Blyleven wasn't the only quality pitcher whose stuff Belanger tased. He batted .333 with a .936 OPS in 38 PAs against Denny McLain. Steve Busby, one of baseball's lingering "what-ifs" from the '70s -- he won 22 games in '74, pitched a pair of no-hitters, but won just 11 games after age 25 because of shoulder problems -- struggled to solve Belanger, allowing a .907 OPS in 37 PAs (not to mention one of his 20 career homers).
And then there's Goose Gossage. One of few pitchers of the time who could match the Ryan Express's readings on the speedometer, Belanger nonetheless whacked him for a 1.121 OPS in 25 plate appearances.
Sure, the sample sizes are small. And there were plenty of elite pitchers --- Gaylord Perry (.274 OPS against), Fergie Jenkins (.317), and the Eck (.421) among them -- who dominated Belanger.
But his success against Gossage and other quality pitchers suggests that every now and then, Belanger could catch up to a blazing fastball.
Maybe even Nolan Ryan's, on an a special occasion or two.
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Update, Saturday, 10:04 a.m. Well, turns out it was more than a special occasion after all. As I said in the piece, I suspected there might be a specific instance or development that I was missing, and astute reader TickOver14Million (strangest birth name ever) politely details in the comments why Belanger has the rep as a Ryan killah:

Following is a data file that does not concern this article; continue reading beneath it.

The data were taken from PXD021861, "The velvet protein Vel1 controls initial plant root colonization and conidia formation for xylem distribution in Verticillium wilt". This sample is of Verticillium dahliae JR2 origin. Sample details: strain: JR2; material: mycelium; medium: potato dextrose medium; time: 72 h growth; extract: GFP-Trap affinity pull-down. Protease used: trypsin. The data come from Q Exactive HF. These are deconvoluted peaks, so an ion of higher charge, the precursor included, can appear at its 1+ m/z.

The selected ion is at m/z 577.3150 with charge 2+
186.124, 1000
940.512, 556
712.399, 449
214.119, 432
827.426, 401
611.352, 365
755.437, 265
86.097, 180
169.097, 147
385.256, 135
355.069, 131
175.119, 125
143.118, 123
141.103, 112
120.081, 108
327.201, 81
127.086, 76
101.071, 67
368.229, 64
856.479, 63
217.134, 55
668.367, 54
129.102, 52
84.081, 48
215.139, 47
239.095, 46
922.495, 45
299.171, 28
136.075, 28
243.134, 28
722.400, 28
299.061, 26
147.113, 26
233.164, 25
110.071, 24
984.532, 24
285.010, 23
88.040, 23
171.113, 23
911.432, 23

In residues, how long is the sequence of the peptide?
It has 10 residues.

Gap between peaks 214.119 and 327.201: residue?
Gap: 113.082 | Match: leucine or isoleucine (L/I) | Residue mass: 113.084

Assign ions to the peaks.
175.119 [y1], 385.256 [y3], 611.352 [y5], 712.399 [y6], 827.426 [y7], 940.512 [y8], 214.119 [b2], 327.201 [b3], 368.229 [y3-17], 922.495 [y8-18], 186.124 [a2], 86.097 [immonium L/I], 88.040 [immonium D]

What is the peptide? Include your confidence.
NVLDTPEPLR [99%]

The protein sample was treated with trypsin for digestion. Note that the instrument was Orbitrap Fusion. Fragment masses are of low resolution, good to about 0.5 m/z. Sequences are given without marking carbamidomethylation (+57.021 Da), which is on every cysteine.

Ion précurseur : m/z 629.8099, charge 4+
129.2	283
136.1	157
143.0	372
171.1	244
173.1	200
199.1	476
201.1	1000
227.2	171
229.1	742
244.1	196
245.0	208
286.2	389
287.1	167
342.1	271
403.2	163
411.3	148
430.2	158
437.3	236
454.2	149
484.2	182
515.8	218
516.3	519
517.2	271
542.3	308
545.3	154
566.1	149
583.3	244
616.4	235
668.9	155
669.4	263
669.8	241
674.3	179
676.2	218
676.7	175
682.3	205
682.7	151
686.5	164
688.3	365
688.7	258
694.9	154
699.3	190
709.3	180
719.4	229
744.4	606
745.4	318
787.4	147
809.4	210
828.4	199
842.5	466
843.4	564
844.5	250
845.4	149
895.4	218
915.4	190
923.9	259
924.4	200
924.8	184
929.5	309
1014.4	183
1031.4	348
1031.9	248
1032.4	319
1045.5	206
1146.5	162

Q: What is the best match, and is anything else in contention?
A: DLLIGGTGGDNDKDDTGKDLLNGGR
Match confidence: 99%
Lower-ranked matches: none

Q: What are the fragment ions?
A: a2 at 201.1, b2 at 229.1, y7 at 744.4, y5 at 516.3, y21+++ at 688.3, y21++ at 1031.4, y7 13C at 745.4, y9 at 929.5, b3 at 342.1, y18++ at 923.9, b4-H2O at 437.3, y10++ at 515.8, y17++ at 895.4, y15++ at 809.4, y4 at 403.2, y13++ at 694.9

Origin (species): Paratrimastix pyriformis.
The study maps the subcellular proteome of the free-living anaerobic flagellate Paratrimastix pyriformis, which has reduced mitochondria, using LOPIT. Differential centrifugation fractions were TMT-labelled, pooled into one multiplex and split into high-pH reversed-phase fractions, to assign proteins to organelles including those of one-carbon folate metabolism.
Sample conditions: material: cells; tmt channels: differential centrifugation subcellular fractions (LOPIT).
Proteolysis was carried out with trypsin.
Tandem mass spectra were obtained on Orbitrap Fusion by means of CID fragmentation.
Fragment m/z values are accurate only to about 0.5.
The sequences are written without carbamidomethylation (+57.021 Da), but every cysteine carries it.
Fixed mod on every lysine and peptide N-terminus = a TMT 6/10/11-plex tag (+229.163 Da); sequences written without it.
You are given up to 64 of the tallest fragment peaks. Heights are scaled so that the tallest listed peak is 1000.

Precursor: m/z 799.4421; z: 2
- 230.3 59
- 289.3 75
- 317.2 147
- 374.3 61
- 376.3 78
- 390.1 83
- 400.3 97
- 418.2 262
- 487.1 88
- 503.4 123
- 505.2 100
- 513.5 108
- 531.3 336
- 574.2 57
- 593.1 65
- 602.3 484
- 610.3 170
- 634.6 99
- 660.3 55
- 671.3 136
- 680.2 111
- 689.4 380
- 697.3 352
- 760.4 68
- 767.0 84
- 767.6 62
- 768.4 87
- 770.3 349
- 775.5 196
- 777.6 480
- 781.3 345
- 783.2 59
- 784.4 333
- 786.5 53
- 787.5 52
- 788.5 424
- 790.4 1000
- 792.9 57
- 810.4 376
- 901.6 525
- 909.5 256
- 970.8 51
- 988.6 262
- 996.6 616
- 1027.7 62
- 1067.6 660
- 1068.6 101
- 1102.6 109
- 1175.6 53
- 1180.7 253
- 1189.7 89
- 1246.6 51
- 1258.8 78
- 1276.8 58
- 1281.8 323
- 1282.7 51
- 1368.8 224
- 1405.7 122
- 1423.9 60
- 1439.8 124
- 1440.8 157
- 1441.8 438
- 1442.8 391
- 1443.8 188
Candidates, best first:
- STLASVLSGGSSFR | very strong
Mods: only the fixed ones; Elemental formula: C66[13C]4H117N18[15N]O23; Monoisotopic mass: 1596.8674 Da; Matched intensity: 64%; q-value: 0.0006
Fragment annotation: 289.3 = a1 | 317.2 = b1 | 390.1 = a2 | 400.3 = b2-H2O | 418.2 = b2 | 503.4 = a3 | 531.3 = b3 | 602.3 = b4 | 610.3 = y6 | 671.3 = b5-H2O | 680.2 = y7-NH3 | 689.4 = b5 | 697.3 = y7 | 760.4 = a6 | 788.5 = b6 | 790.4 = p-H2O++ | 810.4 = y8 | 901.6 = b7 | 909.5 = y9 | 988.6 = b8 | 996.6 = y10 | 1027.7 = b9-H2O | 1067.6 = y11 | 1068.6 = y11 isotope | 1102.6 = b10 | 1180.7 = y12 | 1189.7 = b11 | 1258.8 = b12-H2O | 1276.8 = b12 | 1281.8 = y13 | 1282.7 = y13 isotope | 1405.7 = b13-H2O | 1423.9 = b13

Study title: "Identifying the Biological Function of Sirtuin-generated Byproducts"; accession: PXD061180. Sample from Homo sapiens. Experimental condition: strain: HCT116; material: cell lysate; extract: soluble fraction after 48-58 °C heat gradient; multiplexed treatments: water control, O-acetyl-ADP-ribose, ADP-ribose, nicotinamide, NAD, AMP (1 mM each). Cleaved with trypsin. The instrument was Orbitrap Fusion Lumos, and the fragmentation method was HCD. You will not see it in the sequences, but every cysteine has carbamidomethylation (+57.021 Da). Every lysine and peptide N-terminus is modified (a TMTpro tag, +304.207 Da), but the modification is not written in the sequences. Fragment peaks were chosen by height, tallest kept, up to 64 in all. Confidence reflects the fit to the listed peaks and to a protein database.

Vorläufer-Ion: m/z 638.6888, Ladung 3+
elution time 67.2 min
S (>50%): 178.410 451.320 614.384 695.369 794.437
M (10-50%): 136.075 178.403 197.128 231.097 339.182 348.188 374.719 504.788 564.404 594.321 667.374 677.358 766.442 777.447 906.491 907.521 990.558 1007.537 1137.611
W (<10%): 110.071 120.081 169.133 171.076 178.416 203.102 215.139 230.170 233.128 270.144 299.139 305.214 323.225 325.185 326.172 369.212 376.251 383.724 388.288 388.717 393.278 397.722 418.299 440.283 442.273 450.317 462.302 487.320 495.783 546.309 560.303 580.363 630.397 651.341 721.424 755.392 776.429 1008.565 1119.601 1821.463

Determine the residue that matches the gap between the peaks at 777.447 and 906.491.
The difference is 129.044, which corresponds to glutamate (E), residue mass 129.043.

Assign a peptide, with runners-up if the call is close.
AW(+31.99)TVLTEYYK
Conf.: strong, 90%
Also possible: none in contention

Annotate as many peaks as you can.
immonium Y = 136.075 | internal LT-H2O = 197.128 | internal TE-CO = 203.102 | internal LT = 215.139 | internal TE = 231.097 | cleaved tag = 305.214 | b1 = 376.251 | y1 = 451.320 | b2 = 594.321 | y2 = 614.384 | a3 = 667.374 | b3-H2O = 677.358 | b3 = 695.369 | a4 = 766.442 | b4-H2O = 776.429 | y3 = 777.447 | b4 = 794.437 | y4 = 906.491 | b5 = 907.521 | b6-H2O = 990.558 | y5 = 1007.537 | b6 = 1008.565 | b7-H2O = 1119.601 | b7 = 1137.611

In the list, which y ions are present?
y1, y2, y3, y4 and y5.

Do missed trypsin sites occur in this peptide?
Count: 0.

I can attest Belanger's success against Ryan is no myth. The confusion comes from the fact you are looking merely at Mark's career stats against Nolan, while everyone else is looking at just the final seven years of Belanger's career:
Also in 1973 Ryan was just six outs away from back-to-back no-hitters when guess who - Mark Belanger - broke up Nolan's bid for history.
When you get a chance you might want to read "Earl Weaver's Art of Managing a Baseball Team", this is what he had to say about Belanger:
"Usually Mark was our ninth hitter. His lifetime batting average was in the .220's but he was the best hitter I had against Ryan. Mark hit over .350 against Ryan's fastball. Mark had a short stroke and did very well against fastball pitchers. He was also 7-for-13 against Jim Kern and a .300 hitter against Goose Gossage. Mark's history against Ryan was the reason I moved him up in the lineup. Mark also had a good eye and could draw a walk. Ryan's control can be shaky, and if you give him a chance he might beat himself with walks."
So there you go. I wish I'd recognized this myself, but it's also damn cool to have readers who can point my lazy wayward self in the right direction when I need it. Thanks, Tick.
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(Note: The tentative plan is to bang out one of these little Completely Random Baseball Card posts on Fridays after my chat, just to give me one more reason to pointlessly jabber on about baseball. So consider yourselves warned.)
About Touching All The Bases
Irreverence and insight from Chad Finn, a Globe/Boston.com sports writer and media columnist. A winner of several national and regional writing awards, he is the founder and sole contributor to the TATB blog, which launched in December 2004. Yes, he realizes how lucky he is.